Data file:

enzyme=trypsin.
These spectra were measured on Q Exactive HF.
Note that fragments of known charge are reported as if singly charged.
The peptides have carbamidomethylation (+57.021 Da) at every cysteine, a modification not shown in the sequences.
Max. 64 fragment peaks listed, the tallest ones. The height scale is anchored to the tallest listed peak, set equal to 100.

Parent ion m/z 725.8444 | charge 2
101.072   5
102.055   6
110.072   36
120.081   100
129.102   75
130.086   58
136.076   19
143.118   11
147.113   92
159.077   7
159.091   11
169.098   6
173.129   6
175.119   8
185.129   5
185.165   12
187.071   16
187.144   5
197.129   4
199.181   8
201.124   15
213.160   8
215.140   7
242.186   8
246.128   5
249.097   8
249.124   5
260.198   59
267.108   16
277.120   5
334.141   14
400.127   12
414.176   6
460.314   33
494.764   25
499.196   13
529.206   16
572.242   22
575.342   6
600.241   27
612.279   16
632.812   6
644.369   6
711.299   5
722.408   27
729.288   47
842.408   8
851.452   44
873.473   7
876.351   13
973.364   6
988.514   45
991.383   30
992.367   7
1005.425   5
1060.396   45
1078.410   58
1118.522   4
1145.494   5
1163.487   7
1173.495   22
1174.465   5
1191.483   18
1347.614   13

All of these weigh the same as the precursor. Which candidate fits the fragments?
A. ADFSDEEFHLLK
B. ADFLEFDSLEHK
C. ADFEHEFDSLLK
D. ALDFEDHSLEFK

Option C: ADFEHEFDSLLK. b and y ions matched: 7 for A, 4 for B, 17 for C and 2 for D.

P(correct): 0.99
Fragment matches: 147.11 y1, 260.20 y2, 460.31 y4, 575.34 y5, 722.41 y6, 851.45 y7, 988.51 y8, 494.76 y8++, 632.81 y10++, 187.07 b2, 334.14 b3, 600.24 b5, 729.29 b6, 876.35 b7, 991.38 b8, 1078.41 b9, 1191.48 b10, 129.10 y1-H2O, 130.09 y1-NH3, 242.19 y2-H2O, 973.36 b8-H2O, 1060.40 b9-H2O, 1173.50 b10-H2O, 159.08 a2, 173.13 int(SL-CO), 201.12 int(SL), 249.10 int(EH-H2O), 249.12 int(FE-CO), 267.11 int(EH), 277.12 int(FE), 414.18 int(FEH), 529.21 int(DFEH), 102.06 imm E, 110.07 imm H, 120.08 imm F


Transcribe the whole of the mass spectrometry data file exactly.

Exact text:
enzyme=trypsin.
These spectra were measured on Q Exactive HF.
Note that fragments of known charge are reported as if singly charged.
The peptides have carbamidomethylation (+57.021 Da) at every cysteine, a modification not shown in the sequences.
Max. 64 fragment peaks listed, the tallest ones. The height scale is anchored to the tallest listed peak, set equal to 100.

Parent ion m/z 725.8444 | charge 2
101.072   5
102.055   6
110.072   36
120.081   100
129.102   75
130.086   58
136.076   19
143.118   11
147.113   92
159.077   7
159.091   11
169.098   6
173.129   6
175.119   8
185.129   5
185.165   12
187.071   16
187.144   5
197.129   4
199.181   8
201.124   15
213.160   8
215.140   7
242.186   8
246.128   5
249.097   8
249.124   5
260.198   59
267.108   16
277.120   5
334.141   14
400.127   12
414.176   6
460.314   33
494.764   25
499.196   13
529.206   16
572.242   22
575.342   6
600.241   27
612.279   16
632.812   6
644.369   6
711.299   5
722.408   27
729.288   47
842.408   8
851.452   44
873.473   7
876.351   13
973.364   6
988.514   45
991.383   30
992.367   7
1005.425   5
1060.396   45
1078.410   58
1118.522   4
1145.494   5
1163.487   7
1173.495   22
1174.465   5
1191.483   18
1347.614   13

All of these weigh the same as the precursor. Which candidate fits the fragments?
A. ADFSDEEFHLLK
B. ADFLEFDSLEHK
C. ADFEHEFDSLLK
D. ALDFEDHSLEFK

Option C: ADFEHEFDSLLK. b and y ions matched: 7 for A, 4 for B, 17 for C and 2 for D.

P(correct): 0.99
Fragment matches: 147.11 y1, 260.20 y2, 460.31 y4, 575.34 y5, 722.41 y6, 851.45 y7, 988.51 y8, 494.76 y8++, 632.81 y10++, 187.07 b2, 334.14 b3, 600.24 b5, 729.29 b6, 876.35 b7, 991.38 b8, 1078.41 b9, 1191.48 b10, 129.10 y1-H2O, 130.09 y1-NH3, 242.19 y2-H2O, 973.36 b8-H2O, 1060.40 b9-H2O, 1173.50 b10-H2O, 159.08 a2, 173.13 int(SL-CO), 201.12 int(SL), 249.10 int(EH-H2O), 249.12 int(FE-CO), 267.11 int(EH), 277.12 int(FE), 414.18 int(FEH), 529.21 int(DFEH), 102.06 imm E, 110.07 imm H, 120.08 imm F